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    • chuckb says:

      Dave made the case in his piece why he’s lukewarm on Ortiz’s candidacy. He’s been “a force with the stick” but he hasn’t played defense in years. He’s been the 2nd worst base runner in baseball. Being Hall-worthy is more than just being “a force with the stick” and the fact that Ortiz has produced a lot of negative value on defense and on the bases is exactly why Dave is lukewarm.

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      • Millertime says:

        If Dave’s point really is “that Ortiz has produced a lot of negative value on defense,” I disagree. He just hasn’t produced any defensive value, not negative, as DH’s do not field.

        Look, someone has to DH in the AL. Shouldn’t it be a guy that is a “force with a stick?” and has no defensive value?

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      • jpg says:

        There are a great many of guys in the Hall who were poor at most facets of the game and got there solely for being a force with the stick, so I’m not buying that argument. Dave wrote an article about Edgar Martinez a while back in which his final line was “By any reasonable standard, Martinez at his best was clearly Hall of Fame worthy”.

        Career wOBA
        Ortiz: .392
        Martinez: .405

        Career wRC+
        Ortiz: 138
        Martinez: 147

        Career BSR
        Ortiz: -57.9
        Martinez: -20.9

        Career Slash
        Ortiz: .287/.381/.549
        Martinez: .312/.418/.518

        Martinez was better and for slightly longer but come on. Again, the exact quote is “By any reasonable standard, Martinez at his best was clearly Hall of Fame worthy”. You can’t tell me that differences between those Ortiz and Edgar is so great that one belongs in “by any reasonable standard” and the other simply “isn’t worthy”.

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        • Preston says:

          When you are better at hitting, better at baserunning, and provided more value in the field, while playing for a longer time you are the definition of a clearly superior player. For me 65 WAR is clearly in and 40 WAR is probably not enough. However, he’s one or two good seasons away from serious consideration, and at that point he’d really be helped by his Post Season numbers.

          +8 Vote -1 Vote +1

        • jpg says:

          I agree he’s better across the board but that’s not really my point. I agree with DC in that I think Edgar is a no doubt HoFer. I believe Ortiz already has a pretty solid case. My issue is that he’s painting Ortiz as a guy who doesn’t even belong in the conversation. That he needs his postseason heroics and nostalgia to carry him like Jack Morris.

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        • jessef says:

          Yes, we can tell you that.

          The two players actually aren’t particularly close. At a minimum of 5000 plate appearances, Edgar’s wRC+ puts him 27th all time. Ortiz’s puts him 63rd. Coincidentally, we’re talking about the difference between two Hall of Fame Pittsburgh shortstops: Honus Wagner and Arky Vaughan. Wagner is obviously one of the best players of all time whereas Vaughan finally managed to (deservedly) get in through the Veterans’ Committee. To me, Vaughan’s case should be a slam dunk but that is in large part because he was a shortstop.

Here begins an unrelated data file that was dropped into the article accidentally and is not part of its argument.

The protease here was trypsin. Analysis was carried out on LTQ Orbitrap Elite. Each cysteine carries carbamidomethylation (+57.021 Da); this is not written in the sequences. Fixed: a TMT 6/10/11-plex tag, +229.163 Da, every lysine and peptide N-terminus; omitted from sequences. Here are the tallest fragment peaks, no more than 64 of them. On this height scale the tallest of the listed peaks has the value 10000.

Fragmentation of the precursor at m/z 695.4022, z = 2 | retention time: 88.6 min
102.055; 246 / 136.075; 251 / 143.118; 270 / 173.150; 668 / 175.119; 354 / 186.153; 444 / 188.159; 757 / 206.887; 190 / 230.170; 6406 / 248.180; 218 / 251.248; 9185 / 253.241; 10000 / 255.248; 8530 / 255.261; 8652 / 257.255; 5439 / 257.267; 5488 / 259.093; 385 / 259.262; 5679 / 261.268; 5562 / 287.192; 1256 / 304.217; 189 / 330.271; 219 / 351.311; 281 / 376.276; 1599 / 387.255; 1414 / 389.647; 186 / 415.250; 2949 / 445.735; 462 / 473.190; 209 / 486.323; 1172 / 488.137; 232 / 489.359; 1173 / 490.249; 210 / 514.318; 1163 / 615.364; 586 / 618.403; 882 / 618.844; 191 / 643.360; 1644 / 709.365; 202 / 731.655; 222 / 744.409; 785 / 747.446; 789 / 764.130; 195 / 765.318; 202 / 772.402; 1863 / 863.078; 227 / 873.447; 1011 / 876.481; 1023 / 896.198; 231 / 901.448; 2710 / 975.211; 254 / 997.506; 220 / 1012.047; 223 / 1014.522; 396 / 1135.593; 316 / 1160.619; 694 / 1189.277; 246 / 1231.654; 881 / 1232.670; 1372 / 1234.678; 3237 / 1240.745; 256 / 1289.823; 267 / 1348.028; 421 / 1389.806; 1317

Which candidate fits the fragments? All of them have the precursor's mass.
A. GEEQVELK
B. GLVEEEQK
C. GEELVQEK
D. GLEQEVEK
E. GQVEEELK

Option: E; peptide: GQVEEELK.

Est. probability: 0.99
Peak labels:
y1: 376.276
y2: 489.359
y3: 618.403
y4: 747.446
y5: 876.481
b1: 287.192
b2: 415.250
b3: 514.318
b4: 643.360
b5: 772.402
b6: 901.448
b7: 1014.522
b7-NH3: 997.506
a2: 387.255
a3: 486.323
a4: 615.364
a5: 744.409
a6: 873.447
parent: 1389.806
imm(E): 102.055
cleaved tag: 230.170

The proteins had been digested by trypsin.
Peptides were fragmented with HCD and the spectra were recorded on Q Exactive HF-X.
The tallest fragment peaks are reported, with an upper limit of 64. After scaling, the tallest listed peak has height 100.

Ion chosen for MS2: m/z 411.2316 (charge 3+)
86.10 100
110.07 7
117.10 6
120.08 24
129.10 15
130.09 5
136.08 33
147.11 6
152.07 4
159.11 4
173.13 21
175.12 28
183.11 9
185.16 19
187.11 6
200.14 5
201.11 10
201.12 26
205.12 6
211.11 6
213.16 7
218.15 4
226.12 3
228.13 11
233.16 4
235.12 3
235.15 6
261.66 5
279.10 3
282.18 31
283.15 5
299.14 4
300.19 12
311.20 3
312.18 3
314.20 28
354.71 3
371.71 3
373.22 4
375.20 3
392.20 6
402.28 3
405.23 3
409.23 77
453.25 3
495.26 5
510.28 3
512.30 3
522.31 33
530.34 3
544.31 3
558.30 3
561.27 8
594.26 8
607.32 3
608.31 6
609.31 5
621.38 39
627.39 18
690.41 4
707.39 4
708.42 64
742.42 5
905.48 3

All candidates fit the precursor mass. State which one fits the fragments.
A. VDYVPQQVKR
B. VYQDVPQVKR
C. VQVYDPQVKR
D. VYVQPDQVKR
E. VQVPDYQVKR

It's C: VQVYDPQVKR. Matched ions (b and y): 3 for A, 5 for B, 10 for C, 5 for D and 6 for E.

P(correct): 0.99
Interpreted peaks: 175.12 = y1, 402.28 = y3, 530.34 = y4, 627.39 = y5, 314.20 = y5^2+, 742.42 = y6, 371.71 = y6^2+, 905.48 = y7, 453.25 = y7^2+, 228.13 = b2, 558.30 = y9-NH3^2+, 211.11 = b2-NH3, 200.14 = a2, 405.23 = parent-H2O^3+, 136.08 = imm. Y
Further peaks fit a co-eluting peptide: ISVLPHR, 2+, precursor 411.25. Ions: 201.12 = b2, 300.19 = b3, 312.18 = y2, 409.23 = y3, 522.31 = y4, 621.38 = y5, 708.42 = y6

People keep talking about Ortiz’s Hall case being hurt by DHing. To me, DHing has helped Ortiz’s case considerably. He’d be nowhere near the counting stats needed to be in the Hall without being able to DH because his bat couldn’t carry his glove against lefthanded pitching (110 wRC+ career). Assuming he’d be a below-average fielding first baseman, that’s be close to replacement level. Conversely, Edgar’s bat easily would have kept him in the lineup against righthanded pitching so he’d have accumulated the same counting stats.

          Honestly, making the comparison above is like advocating for Phil Rizzuto because Pee Wee Reese is in. You can’t advocate for a player being in based on the fact that a player who is better than him is in. Ortiz is pretty clearly in Rizzuto territory. Edgar’s pretty clearly in Reese territory.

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        • jpg says:

          What’s clear is how convoluted your argument is. So Ortiz should get dinged because in a fairy tale world where there is no DH, Ortiz would be replacement level against same handed pitchers if he played 1B? Seriously? Your Reese/Rizzuto comp is also flawed. Rizzuto got in because his poker buddies on the VC voted him in.The gap between Reese and Rizzuto is significantly larger than the gap between Ortiz and Edgar.And I never said “Edgar should be in so since Ortiz was almost as good he should be in too”. Not what I said. What I did say is that I can’t see how DC can say Edgar is a no-doubt HoFer while Ortiz doesn’t belong in the conversation much less a solid case. Again, to look at Ortiz has done – hit like an elite 1B for basically an entire decade – and to marginalize it by saying “his great player peak lasted roughly four years” or “he is to Rizzuto as Edgar is to Reese” is patently ridiculous.